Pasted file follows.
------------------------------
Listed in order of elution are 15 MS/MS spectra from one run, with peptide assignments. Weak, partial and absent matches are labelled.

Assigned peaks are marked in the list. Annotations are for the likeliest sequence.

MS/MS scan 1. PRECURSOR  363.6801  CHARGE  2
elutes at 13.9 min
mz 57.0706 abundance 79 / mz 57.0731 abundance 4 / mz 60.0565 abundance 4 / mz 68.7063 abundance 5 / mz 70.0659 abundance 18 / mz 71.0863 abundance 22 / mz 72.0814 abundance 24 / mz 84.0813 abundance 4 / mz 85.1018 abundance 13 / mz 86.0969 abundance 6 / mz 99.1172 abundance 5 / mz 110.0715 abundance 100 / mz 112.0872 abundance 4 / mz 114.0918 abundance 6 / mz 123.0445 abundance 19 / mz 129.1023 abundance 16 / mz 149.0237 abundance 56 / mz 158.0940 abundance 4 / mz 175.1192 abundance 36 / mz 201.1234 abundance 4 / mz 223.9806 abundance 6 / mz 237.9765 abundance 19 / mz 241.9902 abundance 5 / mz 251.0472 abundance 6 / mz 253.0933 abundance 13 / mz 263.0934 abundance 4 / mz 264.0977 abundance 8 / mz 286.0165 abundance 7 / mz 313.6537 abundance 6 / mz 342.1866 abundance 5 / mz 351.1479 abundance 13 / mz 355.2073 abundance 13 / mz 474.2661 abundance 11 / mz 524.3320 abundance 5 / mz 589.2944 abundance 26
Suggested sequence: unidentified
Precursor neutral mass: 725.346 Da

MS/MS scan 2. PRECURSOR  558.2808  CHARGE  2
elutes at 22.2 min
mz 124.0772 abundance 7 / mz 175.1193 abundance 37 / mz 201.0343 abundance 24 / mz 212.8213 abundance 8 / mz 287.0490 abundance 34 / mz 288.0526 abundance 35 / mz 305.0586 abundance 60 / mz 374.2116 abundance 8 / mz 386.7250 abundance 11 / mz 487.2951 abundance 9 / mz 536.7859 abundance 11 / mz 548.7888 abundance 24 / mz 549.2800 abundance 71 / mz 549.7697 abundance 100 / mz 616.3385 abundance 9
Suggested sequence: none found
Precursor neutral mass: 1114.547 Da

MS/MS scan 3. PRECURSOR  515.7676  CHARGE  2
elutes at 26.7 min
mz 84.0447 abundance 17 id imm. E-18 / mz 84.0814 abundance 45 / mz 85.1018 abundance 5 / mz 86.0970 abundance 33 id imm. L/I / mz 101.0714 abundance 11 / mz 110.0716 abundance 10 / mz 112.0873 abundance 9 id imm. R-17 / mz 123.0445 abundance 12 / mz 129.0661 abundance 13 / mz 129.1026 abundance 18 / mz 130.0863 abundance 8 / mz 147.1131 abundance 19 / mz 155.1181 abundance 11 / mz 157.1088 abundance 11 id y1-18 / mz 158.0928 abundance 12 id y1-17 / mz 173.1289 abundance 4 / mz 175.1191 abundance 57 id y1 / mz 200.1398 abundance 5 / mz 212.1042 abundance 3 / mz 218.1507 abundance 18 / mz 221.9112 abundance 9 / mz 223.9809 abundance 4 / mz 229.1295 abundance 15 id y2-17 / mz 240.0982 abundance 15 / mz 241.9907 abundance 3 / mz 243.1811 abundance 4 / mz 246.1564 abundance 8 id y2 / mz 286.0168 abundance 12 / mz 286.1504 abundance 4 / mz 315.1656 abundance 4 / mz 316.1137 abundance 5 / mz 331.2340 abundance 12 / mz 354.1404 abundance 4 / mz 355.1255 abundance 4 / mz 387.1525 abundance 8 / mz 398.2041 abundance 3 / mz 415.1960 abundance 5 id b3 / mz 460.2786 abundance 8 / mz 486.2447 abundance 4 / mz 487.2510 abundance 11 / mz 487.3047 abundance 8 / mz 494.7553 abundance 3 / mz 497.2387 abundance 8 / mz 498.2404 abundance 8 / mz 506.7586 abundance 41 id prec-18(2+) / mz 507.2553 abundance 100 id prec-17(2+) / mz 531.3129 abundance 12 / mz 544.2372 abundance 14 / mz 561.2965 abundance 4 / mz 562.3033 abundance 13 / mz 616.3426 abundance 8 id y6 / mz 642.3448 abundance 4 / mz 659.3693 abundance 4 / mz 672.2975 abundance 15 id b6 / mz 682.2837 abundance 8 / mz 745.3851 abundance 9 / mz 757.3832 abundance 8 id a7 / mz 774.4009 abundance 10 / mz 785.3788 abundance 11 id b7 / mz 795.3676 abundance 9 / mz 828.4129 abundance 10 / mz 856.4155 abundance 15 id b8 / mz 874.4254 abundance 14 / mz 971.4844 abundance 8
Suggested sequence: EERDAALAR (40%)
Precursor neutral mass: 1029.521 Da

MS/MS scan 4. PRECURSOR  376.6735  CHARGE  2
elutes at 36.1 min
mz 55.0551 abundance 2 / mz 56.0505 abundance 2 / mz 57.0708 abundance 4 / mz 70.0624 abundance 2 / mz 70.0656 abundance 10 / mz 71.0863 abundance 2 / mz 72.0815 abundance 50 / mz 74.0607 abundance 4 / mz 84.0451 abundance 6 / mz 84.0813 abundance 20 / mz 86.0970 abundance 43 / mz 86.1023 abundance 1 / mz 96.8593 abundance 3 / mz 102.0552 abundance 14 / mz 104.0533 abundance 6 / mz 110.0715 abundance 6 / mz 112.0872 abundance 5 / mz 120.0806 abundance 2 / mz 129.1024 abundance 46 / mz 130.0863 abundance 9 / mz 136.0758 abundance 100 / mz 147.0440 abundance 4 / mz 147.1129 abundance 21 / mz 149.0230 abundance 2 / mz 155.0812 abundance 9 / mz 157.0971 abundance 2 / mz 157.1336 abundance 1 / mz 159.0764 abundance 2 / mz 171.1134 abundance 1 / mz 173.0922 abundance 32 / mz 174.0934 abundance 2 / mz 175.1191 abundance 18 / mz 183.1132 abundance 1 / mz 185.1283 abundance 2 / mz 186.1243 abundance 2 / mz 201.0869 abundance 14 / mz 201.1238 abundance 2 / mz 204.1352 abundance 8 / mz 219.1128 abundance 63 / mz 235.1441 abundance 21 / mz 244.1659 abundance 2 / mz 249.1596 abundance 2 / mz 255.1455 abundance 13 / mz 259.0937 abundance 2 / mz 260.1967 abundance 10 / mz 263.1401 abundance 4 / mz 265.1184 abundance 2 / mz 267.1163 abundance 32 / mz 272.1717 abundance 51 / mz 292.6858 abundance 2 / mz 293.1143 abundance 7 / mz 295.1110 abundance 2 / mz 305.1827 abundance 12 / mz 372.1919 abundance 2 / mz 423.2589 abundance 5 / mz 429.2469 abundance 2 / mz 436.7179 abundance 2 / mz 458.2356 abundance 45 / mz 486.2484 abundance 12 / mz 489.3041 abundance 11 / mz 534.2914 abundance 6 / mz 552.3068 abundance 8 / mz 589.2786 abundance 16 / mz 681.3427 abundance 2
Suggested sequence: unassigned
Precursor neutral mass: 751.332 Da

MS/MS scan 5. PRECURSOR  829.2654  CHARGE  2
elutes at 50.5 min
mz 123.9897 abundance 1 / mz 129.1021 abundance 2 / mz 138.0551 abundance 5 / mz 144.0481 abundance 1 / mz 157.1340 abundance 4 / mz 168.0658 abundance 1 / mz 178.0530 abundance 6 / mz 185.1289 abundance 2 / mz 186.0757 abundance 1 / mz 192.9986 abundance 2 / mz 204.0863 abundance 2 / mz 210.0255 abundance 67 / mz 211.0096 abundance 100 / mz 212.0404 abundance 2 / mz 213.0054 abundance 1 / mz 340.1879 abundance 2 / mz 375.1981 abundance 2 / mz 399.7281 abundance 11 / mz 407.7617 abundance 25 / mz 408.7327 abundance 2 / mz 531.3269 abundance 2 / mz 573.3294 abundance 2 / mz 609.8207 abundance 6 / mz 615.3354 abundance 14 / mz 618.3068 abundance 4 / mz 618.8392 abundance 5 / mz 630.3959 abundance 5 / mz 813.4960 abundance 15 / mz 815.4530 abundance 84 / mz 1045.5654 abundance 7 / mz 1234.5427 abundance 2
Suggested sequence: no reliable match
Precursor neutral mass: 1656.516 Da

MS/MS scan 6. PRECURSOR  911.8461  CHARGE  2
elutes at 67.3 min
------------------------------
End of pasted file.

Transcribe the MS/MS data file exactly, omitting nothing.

Listed in order of elution are 15 MS/MS spectra from one run, with peptide assignments. Weak, partial and absent matches are labelled.

Assigned peaks are marked in the list. Annotations are for the likeliest sequence.

MS/MS scan 1. PRECURSOR  363.6801  CHARGE  2
elutes at 13.9 min
mz 57.0706 abundance 79 / mz 57.0731 abundance 4 / mz 60.0565 abundance 4 / mz 68.7063 abundance 5 / mz 70.0659 abundance 18 / mz 71.0863 abundance 22 / mz 72.0814 abundance 24 / mz 84.0813 abundance 4 / mz 85.1018 abundance 13 / mz 86.0969 abundance 6 / mz 99.1172 abundance 5 / mz 110.0715 abundance 100 / mz 112.0872 abundance 4 / mz 114.0918 abundance 6 / mz 123.0445 abundance 19 / mz 129.1023 abundance 16 / mz 149.0237 abundance 56 / mz 158.0940 abundance 4 / mz 175.1192 abundance 36 / mz 201.1234 abundance 4 / mz 223.9806 abundance 6 / mz 237.9765 abundance 19 / mz 241.9902 abundance 5 / mz 251.0472 abundance 6 / mz 253.0933 abundance 13 / mz 263.0934 abundance 4 / mz 264.0977 abundance 8 / mz 286.0165 abundance 7 / mz 313.6537 abundance 6 / mz 342.1866 abundance 5 / mz 351.1479 abundance 13 / mz 355.2073 abundance 13 / mz 474.2661 abundance 11 / mz 524.3320 abundance 5 / mz 589.2944 abundance 26
Suggested sequence: unidentified
Precursor neutral mass: 725.346 Da

MS/MS scan 2. PRECURSOR  558.2808  CHARGE  2
elutes at 22.2 min
mz 124.0772 abundance 7 / mz 175.1193 abundance 37 / mz 201.0343 abundance 24 / mz 212.8213 abundance 8 / mz 287.0490 abundance 34 / mz 288.0526 abundance 35 / mz 305.0586 abundance 60 / mz 374.2116 abundance 8 / mz 386.7250 abundance 11 / mz 487.2951 abundance 9 / mz 536.7859 abundance 11 / mz 548.7888 abundance 24 / mz 549.2800 abundance 71 / mz 549.7697 abundance 100 / mz 616.3385 abundance 9
Suggested sequence: none found
Precursor neutral mass: 1114.547 Da

MS/MS scan 3. PRECURSOR  515.7676  CHARGE  2
elutes at 26.7 min
mz 84.0447 abundance 17 id imm. E-18 / mz 84.0814 abundance 45 / mz 85.1018 abundance 5 / mz 86.0970 abundance 33 id imm. L/I / mz 101.0714 abundance 11 / mz 110.0716 abundance 10 / mz 112.0873 abundance 9 id imm. R-17 / mz 123.0445 abundance 12 / mz 129.0661 abundance 13 / mz 129.1026 abundance 18 / mz 130.0863 abundance 8 / mz 147.1131 abundance 19 / mz 155.1181 abundance 11 / mz 157.1088 abundance 11 id y1-18 / mz 158.0928 abundance 12 id y1-17 / mz 173.1289 abundance 4 / mz 175.1191 abundance 57 id y1 / mz 200.1398 abundance 5 / mz 212.1042 abundance 3 / mz 218.1507 abundance 18 / mz 221.9112 abundance 9 / mz 223.9809 abundance 4 / mz 229.1295 abundance 15 id y2-17 / mz 240.0982 abundance 15 / mz 241.9907 abundance 3 / mz 243.1811 abundance 4 / mz 246.1564 abundance 8 id y2 / mz 286.0168 abundance 12 / mz 286.1504 abundance 4 / mz 315.1656 abundance 4 / mz 316.1137 abundance 5 / mz 331.2340 abundance 12 / mz 354.1404 abundance 4 / mz 355.1255 abundance 4 / mz 387.1525 abundance 8 / mz 398.2041 abundance 3 / mz 415.1960 abundance 5 id b3 / mz 460.2786 abundance 8 / mz 486.2447 abundance 4 / mz 487.2510 abundance 11 / mz 487.3047 abundance 8 / mz 494.7553 abundance 3 / mz 497.2387 abundance 8 / mz 498.2404 abundance 8 / mz 506.7586 abundance 41 id prec-18(2+) / mz 507.2553 abundance 100 id prec-17(2+) / mz 531.3129 abundance 12 / mz 544.2372 abundance 14 / mz 561.2965 abundance 4 / mz 562.3033 abundance 13 / mz 616.3426 abundance 8 id y6 / mz 642.3448 abundance 4 / mz 659.3693 abundance 4 / mz 672.2975 abundance 15 id b6 / mz 682.2837 abundance 8 / mz 745.3851 abundance 9 / mz 757.3832 abundance 8 id a7 / mz 774.4009 abundance 10 / mz 785.3788 abundance 11 id b7 / mz 795.3676 abundance 9 / mz 828.4129 abundance 10 / mz 856.4155 abundance 15 id b8 / mz 874.4254 abundance 14 / mz 971.4844 abundance 8
Suggested sequence: EERDAALAR (40%)
Precursor neutral mass: 1029.521 Da

MS/MS scan 4. PRECURSOR  376.6735  CHARGE  2
elutes at 36.1 min
mz 55.0551 abundance 2 / mz 56.0505 abundance 2 / mz 57.0708 abundance 4 / mz 70.0624 abundance 2 / mz 70.0656 abundance 10 / mz 71.0863 abundance 2 / mz 72.0815 abundance 50 / mz 74.0607 abundance 4 / mz 84.0451 abundance 6 / mz 84.0813 abundance 20 / mz 86.0970 abundance 43 / mz 86.1023 abundance 1 / mz 96.8593 abundance 3 / mz 102.0552 abundance 14 / mz 104.0533 abundance 6 / mz 110.0715 abundance 6 / mz 112.0872 abundance 5 / mz 120.0806 abundance 2 / mz 129.1024 abundance 46 / mz 130.0863 abundance 9 / mz 136.0758 abundance 100 / mz 147.0440 abundance 4 / mz 147.1129 abundance 21 / mz 149.0230 abundance 2 / mz 155.0812 abundance 9 / mz 157.0971 abundance 2 / mz 157.1336 abundance 1 / mz 159.0764 abundance 2 / mz 171.1134 abundance 1 / mz 173.0922 abundance 32 / mz 174.0934 abundance 2 / mz 175.1191 abundance 18 / mz 183.1132 abundance 1 / mz 185.1283 abundance 2 / mz 186.1243 abundance 2 / mz 201.0869 abundance 14 / mz 201.1238 abundance 2 / mz 204.1352 abundance 8 / mz 219.1128 abundance 63 / mz 235.1441 abundance 21 / mz 244.1659 abundance 2 / mz 249.1596 abundance 2 / mz 255.1455 abundance 13 / mz 259.0937 abundance 2 / mz 260.1967 abundance 10 / mz 263.1401 abundance 4 / mz 265.1184 abundance 2 / mz 267.1163 abundance 32 / mz 272.1717 abundance 51 / mz 292.6858 abundance 2 / mz 293.1143 abundance 7 / mz 295.1110 abundance 2 / mz 305.1827 abundance 12 / mz 372.1919 abundance 2 / mz 423.2589 abundance 5 / mz 429.2469 abundance 2 / mz 436.7179 abundance 2 / mz 458.2356 abundance 45 / mz 486.2484 abundance 12 / mz 489.3041 abundance 11 / mz 534.2914 abundance 6 / mz 552.3068 abundance 8 / mz 589.2786 abundance 16 / mz 681.3427 abundance 2
Suggested sequence: unassigned
Precursor neutral mass: 751.332 Da

MS/MS scan 5. PRECURSOR  829.2654  CHARGE  2
elutes at 50.5 min
mz 123.9897 abundance 1 / mz 129.1021 abundance 2 / mz 138.0551 abundance 5 / mz 144.0481 abundance 1 / mz 157.1340 abundance 4 / mz 168.0658 abundance 1 / mz 178.0530 abundance 6 / mz 185.1289 abundance 2 / mz 186.0757 abundance 1 / mz 192.9986 abundance 2 / mz 204.0863 abundance 2 / mz 210.0255 abundance 67 / mz 211.0096 abundance 100 / mz 212.0404 abundance 2 / mz 213.0054 abundance 1 / mz 340.1879 abundance 2 / mz 375.1981 abundance 2 / mz 399.7281 abundance 11 / mz 407.7617 abundance 25 / mz 408.7327 abundance 2 / mz 531.3269 abundance 2 / mz 573.3294 abundance 2 / mz 609.8207 abundance 6 / mz 615.3354 abundance 14 / mz 618.3068 abundance 4 / mz 618.8392 abundance 5 / mz 630.3959 abundance 5 / mz 813.4960 abundance 15 / mz 815.4530 abundance 84 / mz 1045.5654 abundance 7 / mz 1234.5427 abundance 2
Suggested sequence: no reliable match
Precursor neutral mass: 1656.516 Da

MS/MS scan 6. PRECURSOR  911.8461  CHARGE  2
elutes at 67.3 min